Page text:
The Celebration of the ‘Coming of the Light’, held on lst July each year, is the National Day for the Torres Strait Islanders, and celebrated on the Islands and on the Mainland. This day is also listed in the Anglican Liturgical Calendar to be celebrated by the Church.
St John’s Anglican Church, Taree, NSW held the Celebration on Sunday 30th June – the day prior. It was set within the Parish Eucharist. At the beginning of the Service, the ‘Acknowledgement of Country’ of the ancestral custodians of the land – the Biripi people – was made by the Special Guest, Elder Ben Harry, pictured at right. He also told briefly, something of his story. ‘Uncle Ben’ was born on Yam Island in the Central Torres Strait, but has lived most of his life on the mainland, working on the railways, including in the Manning Valley, NSW. Currently he is a commissioned Elder in the parish of St John’s Anglican Church, Glebe.
The Address was given by Mrs Moya Holle from the Sydney ABM Diocesan Committee. She quoted from the Scripture Readings, Jesus words: “I have come into the world as light, so that whoever believes in me may not remain in darkness.” (2 Corinthians 4:5-6)
She related something of the events that the Islanders refer to as the Coming of the Light. In 1871 Samuel McFarlane and Archibald Murray of the London Missionary Society (LMS), and eight New Caledonian mission teachers, arrived by ship off the coast of Erub, or Darnley Island, in the north eastern Torres Strait. At first, it seemed that the Island’s warrior leader, Dabad and the men would slay these intruders. McFarlane, grasping his Bible thrust it towards Badad. Remarkably he lay down his spear and accepted this book.
In 1914, the LMS was in financial difficulties and approached the Bishop of Carpentaria, on Thursday Island, Gilbert White to take over the missionary work in the Torres Strait. That poor, isolated diocese in turn looked to the Australian Board of Missions in Sydney. The General Secretary of ABM, the Reverend Jones sailed with Bishop White on a 12 day journey of the islands, meeting the people and visiting their churches. Their recollections of conditions on the islands before Christianity, they described as – “when all was dark”. They said: “ how now all was changed and we were children of the light and longer of the darkness”.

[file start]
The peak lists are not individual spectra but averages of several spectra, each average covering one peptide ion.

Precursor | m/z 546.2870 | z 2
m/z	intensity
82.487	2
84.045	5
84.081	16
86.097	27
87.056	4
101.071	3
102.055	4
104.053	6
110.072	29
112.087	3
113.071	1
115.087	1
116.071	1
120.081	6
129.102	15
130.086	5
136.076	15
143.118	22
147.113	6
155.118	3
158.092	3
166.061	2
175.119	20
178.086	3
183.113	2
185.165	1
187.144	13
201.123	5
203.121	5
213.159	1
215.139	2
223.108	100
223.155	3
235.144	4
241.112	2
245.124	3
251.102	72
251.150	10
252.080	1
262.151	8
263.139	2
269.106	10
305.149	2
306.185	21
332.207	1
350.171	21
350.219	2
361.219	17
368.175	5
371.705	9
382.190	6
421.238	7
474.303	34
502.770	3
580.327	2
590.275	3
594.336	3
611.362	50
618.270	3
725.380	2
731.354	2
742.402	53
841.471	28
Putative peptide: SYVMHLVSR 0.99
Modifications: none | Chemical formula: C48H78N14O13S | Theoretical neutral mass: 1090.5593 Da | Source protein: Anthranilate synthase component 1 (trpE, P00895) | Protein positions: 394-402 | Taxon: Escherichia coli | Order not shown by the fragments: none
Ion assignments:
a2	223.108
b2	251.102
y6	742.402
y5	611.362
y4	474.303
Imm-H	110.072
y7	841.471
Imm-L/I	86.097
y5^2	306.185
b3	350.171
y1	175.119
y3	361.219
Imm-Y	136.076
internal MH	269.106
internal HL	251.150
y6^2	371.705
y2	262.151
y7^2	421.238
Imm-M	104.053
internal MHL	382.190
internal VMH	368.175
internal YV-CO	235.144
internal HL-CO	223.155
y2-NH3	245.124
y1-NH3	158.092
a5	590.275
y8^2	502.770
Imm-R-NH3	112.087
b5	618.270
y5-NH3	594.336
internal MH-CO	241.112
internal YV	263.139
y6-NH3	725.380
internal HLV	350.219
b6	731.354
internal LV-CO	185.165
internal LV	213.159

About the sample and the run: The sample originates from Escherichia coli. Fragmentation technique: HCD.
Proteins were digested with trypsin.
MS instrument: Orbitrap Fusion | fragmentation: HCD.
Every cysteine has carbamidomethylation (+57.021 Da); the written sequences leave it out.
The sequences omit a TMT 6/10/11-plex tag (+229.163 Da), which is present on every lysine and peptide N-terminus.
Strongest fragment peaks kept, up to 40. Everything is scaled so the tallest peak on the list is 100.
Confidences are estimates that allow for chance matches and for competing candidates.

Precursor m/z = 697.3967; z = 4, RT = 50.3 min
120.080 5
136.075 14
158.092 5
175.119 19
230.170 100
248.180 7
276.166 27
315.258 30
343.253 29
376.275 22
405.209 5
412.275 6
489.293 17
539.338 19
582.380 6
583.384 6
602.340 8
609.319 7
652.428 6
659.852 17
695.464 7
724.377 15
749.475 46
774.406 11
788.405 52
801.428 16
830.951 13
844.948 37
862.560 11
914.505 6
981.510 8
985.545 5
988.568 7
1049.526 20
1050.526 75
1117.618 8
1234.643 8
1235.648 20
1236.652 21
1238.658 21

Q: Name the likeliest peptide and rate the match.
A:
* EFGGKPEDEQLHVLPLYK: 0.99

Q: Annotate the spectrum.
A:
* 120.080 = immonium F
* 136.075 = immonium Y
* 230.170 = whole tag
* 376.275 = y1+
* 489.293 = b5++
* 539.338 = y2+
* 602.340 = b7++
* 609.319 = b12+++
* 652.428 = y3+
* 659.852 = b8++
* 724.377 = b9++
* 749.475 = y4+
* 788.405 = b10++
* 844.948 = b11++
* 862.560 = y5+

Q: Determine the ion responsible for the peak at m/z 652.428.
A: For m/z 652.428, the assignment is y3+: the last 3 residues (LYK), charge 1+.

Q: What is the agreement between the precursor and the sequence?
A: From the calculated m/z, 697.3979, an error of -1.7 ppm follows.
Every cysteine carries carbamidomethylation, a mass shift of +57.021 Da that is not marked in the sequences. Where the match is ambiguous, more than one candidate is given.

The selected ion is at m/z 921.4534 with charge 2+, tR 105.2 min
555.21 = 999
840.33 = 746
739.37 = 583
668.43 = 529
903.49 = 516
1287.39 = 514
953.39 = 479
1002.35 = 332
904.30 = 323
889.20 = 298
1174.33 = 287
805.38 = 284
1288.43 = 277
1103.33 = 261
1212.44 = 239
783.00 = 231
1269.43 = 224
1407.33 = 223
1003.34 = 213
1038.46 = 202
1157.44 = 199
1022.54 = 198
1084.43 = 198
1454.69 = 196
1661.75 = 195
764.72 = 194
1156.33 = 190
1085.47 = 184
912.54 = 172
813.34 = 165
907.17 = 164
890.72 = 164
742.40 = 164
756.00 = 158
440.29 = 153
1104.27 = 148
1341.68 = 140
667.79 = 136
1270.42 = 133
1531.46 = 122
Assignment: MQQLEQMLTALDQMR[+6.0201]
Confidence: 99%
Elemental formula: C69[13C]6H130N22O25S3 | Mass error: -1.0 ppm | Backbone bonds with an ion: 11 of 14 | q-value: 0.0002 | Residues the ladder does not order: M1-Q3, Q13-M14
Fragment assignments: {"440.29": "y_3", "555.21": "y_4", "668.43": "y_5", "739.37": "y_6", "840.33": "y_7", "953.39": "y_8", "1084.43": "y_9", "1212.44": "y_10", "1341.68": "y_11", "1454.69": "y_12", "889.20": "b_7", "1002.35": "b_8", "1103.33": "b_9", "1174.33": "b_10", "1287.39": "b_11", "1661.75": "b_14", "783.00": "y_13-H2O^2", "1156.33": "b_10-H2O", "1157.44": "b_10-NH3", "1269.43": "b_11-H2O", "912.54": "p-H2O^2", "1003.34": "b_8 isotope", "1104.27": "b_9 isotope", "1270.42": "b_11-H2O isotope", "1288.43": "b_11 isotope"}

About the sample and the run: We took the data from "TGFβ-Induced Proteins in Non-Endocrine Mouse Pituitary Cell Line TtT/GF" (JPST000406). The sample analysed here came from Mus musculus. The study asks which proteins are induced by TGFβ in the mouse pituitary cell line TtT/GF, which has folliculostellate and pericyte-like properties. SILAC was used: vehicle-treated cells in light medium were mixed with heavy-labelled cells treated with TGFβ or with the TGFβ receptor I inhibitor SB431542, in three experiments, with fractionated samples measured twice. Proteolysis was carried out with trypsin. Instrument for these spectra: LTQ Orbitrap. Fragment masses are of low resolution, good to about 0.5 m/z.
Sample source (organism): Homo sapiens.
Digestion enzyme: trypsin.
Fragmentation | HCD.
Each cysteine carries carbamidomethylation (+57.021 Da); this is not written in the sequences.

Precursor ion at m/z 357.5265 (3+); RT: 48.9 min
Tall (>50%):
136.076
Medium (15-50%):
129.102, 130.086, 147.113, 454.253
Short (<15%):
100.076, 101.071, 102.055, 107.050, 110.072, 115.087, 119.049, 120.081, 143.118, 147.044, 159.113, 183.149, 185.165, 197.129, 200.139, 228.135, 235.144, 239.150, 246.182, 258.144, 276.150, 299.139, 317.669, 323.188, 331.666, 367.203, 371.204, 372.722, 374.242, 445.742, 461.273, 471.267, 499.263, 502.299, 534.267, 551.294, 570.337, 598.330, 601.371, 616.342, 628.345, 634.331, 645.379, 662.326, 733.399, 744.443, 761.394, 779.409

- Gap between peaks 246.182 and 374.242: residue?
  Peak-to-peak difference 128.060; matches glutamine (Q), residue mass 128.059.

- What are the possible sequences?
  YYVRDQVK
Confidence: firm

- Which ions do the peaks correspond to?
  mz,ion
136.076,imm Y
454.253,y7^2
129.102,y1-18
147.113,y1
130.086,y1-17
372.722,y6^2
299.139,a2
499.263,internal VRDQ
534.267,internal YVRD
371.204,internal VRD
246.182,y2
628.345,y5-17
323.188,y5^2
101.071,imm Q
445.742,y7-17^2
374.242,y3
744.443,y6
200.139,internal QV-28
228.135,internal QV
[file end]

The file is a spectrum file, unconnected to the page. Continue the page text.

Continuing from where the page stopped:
Following that journey, the Australian Board of Missions issued an appeal for a vessel and two good priests. The money raised, the vessel was built on Thursday Island and named the “Herald”.
The Sung Eucharist was celebrated by the Rector, Fr Peter Tinney, assisted by lay servers. Throughout the Service there were special prayers, acknowledging the celebration of Christ’s coming as the Light, with appropriate hymns.
At the end of the Service the special invited Guests participating the Service were acknowledged – Moya Holle, Uncle Ben Harry and Joanne Timor (Uncle Ben’s cousin), pictured below.
All were invited to the Parish Brunch – Mission Lunch – Feast in the hall following the Service.
There was a talk and DVD shown by the Rector; Uncle Ben answered questions and also sang an Island Song in his beautiful voice.
It was a good occasion Christian welcome, friendship and hospitality.
|Don Mortimer blowing the conch shell during lunch in the hall.|
|Don Mortimer and parishioners enjoying lunch after the Service.|
(Photo credits: Fiona Tinney)